Arts + Culture

Going Places: Why Sugar Came to Clewiston

“America’s Sweetest Town” was originally intended to be a waterfront community.

BY March 29, 2016


I’m sitting on a tour bus in the middle of a sugarcane field in Clewiston, 60 miles east of Fort Myers, on the edge of Lake Okeechobee. There’s a Canadian farmer in the seat next to me and everyone else on the bus—except our guide and driver, Bobby—seems to be from the Midwest.

“Looks like corn,” they keep saying as we drive up and down the rows of cane.

I don’t tell anyone that my grandparents lived in Clewiston, that my mother was born here, that I spent summers barefoot in the yards we’ve just driven past. After all, on this day trip, I’m discovering the place just like they are.

“You all ready to try some sugarcane?” Bobby asks as he parks the bus on a dirt road.

Our entire group gives an enthusiastic, “Yes.”

“Well, come on then,” he says, stepping off the bus.

Clewiston is easy to overlook if you’re crossing the state, just a minor dot on the map between Fort Myers and West Palm Beach. But don’t be too quick to dismiss the place. In many ways, Clewiston is a microcosm of Florida itself with a history of competing interests among development, agriculture and the environment.

The town was founded in 1920 during the Florida land boom and was intended to be a waterfront community. Northern planners came in and laid out the streets in fine European fashion. The Okeechobee—from the Seminole word for “big water”—seemed to stretch as wide as the Gulf of Mexico. Its waters lapped against sand beaches, and the area looked exactly right for development. But successive hurricanes in 1926 and 1928 caused the lake to flood and killed more than 4,000 people. The Army Corps of Engineers eventually built a dike, but by then the plans for a lakefront community had evaporated.

Soon, growers discovered that the area was well-suited to sugarcane and Clewiston became an agricultural town. U.S. Sugar Corp. set up headquarters and employed many of the town’s residents. Over time, ecologists began to question the environmental impact of the sugarcane fields, and tensions rose between the agriculture industry and those interested in preserving the wetlands that feed into the Everglades.

It’s a lot going on in a place that calls itself “America’s Sweetest Town.”

In the cane field, we troop after Bobby and mill around the dirt road as he walks to the edge of a row and chops down two stalks of sugarcane. The first he lops into footlong segments that he hands out, calling them “souvenirs.” The man next to me looks his over before taking a tentative nibble from one end.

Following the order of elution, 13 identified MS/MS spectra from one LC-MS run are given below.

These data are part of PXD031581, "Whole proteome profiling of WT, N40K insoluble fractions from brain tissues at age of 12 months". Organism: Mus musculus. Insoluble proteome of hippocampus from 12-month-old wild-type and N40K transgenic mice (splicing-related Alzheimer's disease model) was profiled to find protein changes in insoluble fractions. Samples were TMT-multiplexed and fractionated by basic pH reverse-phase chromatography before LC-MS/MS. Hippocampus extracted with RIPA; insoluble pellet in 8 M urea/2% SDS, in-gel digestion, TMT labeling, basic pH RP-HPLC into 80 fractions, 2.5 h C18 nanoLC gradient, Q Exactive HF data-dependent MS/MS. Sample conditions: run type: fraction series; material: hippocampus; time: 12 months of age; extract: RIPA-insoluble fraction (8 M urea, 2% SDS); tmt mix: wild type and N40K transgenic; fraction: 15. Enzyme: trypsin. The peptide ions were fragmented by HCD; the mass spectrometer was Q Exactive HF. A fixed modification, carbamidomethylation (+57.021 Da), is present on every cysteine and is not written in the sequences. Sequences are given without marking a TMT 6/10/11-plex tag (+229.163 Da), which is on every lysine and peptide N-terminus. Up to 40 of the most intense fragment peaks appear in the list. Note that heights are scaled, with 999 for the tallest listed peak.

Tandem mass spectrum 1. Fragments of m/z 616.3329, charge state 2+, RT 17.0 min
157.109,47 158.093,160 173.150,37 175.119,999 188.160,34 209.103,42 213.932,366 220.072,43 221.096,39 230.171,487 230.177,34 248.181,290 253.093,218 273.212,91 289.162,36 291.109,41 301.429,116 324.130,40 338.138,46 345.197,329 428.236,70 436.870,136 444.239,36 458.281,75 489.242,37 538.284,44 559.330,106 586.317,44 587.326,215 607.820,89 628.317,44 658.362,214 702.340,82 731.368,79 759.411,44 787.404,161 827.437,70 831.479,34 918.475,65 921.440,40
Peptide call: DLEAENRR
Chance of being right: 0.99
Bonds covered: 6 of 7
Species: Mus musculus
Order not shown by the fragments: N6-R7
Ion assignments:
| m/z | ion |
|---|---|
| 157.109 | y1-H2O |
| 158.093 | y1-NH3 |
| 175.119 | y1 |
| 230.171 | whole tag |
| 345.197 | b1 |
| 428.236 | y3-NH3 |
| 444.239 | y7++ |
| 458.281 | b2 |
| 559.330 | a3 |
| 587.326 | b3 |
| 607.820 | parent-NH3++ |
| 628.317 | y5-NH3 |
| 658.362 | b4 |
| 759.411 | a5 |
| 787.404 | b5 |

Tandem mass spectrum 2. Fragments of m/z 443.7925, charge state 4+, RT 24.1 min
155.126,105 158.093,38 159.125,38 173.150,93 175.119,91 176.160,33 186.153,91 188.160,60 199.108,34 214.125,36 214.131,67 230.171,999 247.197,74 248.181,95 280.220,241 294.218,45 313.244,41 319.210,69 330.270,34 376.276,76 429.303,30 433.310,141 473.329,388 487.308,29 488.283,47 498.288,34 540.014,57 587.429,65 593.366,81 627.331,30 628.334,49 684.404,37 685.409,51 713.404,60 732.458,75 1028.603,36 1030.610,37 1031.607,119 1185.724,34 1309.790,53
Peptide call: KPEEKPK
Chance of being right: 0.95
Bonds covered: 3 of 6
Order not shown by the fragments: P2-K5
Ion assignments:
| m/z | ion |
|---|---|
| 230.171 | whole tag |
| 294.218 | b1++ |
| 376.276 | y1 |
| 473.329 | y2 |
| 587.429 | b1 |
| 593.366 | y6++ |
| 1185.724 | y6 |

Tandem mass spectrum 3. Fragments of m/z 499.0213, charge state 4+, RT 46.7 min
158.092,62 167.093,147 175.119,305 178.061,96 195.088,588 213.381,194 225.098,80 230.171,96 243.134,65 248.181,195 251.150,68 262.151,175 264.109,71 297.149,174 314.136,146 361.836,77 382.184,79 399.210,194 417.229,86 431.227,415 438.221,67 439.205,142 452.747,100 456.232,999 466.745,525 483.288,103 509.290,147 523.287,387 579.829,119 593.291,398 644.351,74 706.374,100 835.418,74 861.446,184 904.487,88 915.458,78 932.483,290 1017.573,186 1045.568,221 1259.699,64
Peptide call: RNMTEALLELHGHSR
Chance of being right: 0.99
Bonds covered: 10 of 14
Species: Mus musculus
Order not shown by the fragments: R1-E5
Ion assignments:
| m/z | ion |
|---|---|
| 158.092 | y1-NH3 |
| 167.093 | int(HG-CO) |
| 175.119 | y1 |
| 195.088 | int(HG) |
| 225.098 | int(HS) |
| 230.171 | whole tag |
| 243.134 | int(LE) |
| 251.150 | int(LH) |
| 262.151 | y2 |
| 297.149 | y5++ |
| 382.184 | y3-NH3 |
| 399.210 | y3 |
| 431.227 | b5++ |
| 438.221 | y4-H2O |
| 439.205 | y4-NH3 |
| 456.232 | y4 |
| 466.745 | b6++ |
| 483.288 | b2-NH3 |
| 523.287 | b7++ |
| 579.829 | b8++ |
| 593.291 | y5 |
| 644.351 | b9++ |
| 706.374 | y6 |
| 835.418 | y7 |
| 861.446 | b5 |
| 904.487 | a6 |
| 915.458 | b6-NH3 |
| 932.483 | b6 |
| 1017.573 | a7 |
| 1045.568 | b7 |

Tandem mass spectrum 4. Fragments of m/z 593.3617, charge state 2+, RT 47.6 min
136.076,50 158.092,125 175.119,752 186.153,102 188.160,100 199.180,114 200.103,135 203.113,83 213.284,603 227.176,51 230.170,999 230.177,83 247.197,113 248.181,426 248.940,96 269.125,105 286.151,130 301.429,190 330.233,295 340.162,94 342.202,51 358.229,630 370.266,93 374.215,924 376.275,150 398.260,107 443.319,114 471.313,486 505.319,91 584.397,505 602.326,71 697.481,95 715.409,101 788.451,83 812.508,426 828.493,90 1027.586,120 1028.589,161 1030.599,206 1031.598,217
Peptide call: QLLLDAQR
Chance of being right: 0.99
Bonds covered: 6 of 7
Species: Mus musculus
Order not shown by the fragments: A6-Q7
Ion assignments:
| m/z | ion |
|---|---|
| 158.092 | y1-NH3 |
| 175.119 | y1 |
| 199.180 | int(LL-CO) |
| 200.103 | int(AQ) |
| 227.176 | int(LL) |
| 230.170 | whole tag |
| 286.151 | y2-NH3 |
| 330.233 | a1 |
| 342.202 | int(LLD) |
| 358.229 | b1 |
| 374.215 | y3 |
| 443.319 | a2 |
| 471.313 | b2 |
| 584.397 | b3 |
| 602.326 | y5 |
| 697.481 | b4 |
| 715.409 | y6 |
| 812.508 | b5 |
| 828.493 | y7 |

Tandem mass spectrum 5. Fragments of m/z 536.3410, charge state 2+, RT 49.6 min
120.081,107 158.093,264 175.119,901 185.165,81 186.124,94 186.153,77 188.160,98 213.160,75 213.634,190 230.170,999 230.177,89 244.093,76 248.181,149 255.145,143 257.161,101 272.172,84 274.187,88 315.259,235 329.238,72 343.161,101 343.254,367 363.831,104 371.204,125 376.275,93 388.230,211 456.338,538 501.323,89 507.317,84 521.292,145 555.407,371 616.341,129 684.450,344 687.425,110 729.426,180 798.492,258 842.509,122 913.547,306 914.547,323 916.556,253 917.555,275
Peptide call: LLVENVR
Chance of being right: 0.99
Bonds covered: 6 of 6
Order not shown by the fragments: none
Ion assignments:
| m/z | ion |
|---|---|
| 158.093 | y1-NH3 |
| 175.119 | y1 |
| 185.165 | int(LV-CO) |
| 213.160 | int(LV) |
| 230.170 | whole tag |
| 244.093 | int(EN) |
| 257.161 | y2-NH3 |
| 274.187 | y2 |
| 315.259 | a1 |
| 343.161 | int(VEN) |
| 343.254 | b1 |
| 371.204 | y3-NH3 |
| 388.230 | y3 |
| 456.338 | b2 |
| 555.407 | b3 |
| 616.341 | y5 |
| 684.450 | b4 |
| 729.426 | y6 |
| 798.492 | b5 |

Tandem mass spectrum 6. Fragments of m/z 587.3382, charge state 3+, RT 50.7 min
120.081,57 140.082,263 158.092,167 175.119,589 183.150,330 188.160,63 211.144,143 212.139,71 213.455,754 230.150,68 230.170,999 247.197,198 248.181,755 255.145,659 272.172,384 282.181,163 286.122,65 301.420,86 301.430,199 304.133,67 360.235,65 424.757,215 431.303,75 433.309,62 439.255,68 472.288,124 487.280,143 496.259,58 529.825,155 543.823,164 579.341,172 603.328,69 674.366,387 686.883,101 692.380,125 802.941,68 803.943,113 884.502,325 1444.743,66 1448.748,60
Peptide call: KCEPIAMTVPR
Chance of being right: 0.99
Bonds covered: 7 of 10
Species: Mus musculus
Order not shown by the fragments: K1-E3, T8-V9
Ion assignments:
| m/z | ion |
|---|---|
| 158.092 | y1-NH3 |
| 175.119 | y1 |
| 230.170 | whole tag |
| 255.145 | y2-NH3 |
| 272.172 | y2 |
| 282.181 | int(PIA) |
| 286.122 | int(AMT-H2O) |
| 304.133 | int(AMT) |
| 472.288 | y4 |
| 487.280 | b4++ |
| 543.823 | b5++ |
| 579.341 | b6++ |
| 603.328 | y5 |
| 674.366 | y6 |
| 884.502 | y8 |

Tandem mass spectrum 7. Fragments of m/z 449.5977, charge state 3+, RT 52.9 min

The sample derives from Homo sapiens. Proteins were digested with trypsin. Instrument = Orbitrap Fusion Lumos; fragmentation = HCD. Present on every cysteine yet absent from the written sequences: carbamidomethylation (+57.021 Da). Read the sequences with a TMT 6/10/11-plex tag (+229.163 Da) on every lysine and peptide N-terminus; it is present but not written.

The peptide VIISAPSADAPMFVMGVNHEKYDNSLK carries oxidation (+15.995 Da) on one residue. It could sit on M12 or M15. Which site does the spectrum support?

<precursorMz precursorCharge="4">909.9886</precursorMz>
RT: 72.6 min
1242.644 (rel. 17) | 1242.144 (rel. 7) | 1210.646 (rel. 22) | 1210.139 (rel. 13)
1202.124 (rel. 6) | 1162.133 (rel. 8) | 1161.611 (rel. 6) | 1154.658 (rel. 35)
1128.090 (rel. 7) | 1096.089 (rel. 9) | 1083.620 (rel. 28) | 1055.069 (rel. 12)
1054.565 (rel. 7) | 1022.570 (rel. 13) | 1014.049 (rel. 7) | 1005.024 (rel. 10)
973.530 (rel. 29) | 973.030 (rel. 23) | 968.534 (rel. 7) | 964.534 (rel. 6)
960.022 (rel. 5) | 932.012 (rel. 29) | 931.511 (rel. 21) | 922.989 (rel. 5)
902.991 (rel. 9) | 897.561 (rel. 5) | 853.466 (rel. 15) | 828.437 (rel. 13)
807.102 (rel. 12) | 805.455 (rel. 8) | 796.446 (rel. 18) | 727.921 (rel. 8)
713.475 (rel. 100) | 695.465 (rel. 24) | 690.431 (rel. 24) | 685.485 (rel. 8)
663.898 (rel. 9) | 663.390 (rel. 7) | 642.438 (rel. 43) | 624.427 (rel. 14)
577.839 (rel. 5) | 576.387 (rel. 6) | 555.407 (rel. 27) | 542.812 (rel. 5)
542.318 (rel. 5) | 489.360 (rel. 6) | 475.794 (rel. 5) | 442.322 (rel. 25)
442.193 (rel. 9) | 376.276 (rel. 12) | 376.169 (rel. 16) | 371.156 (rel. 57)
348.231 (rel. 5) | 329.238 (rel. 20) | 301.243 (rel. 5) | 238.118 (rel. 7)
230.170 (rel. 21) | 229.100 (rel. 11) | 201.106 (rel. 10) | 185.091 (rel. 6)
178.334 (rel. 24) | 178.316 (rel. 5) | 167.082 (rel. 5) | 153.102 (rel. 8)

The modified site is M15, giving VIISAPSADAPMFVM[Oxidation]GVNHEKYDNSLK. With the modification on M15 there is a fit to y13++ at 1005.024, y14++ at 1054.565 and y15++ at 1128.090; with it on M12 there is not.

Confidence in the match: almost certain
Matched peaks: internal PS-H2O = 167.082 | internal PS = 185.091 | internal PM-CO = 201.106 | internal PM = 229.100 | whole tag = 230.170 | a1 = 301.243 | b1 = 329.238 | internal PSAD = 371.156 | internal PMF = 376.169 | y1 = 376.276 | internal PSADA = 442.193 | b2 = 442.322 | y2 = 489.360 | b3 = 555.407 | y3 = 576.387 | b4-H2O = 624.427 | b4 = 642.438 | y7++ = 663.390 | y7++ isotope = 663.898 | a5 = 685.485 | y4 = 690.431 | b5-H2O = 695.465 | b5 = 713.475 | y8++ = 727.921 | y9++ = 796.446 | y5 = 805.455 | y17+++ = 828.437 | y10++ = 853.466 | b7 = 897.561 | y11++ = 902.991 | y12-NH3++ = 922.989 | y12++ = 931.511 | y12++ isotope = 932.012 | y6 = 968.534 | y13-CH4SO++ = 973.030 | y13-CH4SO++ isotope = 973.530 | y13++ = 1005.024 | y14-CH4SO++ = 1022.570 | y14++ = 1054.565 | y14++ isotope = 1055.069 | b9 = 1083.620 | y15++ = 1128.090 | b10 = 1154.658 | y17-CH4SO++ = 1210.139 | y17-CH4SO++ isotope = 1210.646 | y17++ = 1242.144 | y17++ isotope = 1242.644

“How’s it taste?” I ask.

“Like dirt,” he says.

Another man tries to take a bite, and I do, too. We stand around chewing on the stalks like a bunch of pandas until one woman says, “Bobby’s going to peel us some to eat. Those are just to take home.”

We sheepishly look at the batons in our hands.

“I hope it tastes better than this,” the man next to me says.

Bobby peels and slices the second stalk of cane into 1-inch cubes.

“Put this in your mouth like chewing gum,” he says as he hands them out. “Don’t swallow it. Otherwise you’ll get your fiber for the week.”

I take the cube he gives me and place it in my mouth. It’s fibrous and gritty between my teeth, and the juice has a surprising green sweetness unlike sugar. After I work it over, I spit out the fibers. The whole group of us stands on the dirt road and chews and spits. The Midwesterners, I think, are getting the hang of it.

From the sugarcane field we explore the other highlights of Clewiston—the Hoover Dike that borders the Okeechobee, the citrus processing plant and the sugar mill. At the very end of the tour, we drive into a warehouse with a mountain of sugar three stories tall. From the cane fields to here, it’s been quite a journey.

If you go…

• The Clewiston Chamber of Commerce runs its Sugarland Tours October through March. Tickets cost $38 per person, and the tour lasts about three hours. Call in advance to book your spot, as the tours aren’t scheduled regularly. 109 Central Ave., (863) 983-7979

• The tour starts at the Clewiston Museum, and you’ll want to make sure you leave yourself enough time to explore the historical exhibits. Especially interesting? The information on the British Royal Air Force training base outside Clewiston during World War II.

• If you make the drive to Clewiston, you might as well stay for lunch. Try stopping in at the Tiki Bar and Grill after your tour. That’s where my group headed. 920 E. Del Monte Ave., (863) 983-3151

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